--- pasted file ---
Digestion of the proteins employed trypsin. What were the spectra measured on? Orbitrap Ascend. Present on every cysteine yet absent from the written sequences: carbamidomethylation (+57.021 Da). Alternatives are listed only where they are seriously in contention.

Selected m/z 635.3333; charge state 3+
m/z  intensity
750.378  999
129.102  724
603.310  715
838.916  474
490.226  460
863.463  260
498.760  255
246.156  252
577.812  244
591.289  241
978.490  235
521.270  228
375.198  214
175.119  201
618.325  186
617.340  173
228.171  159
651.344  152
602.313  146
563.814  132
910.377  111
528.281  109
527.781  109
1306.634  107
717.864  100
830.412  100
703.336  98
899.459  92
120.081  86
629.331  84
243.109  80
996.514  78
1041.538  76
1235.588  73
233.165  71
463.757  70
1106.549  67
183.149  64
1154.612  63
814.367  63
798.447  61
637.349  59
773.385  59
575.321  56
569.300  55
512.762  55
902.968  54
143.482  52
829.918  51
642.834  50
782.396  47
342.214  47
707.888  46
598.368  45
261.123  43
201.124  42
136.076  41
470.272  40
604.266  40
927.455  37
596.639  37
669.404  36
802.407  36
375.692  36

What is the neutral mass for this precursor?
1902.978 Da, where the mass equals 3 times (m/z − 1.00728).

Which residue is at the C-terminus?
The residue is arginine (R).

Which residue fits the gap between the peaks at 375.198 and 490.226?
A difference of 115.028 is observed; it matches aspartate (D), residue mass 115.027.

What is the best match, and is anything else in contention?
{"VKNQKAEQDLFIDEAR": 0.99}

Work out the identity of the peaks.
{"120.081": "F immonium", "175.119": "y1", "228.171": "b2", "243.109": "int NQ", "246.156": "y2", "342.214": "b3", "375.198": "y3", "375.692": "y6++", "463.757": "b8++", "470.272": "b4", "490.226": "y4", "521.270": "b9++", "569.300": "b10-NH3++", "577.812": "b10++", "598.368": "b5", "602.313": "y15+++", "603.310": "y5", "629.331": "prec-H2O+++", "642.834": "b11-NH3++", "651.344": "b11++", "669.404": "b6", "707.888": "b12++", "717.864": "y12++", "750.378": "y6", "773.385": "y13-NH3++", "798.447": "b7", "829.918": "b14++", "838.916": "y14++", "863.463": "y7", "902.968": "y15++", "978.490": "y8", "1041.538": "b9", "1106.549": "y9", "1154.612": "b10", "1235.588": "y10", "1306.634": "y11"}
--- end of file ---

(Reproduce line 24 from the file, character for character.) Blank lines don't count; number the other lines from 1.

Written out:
910.377  111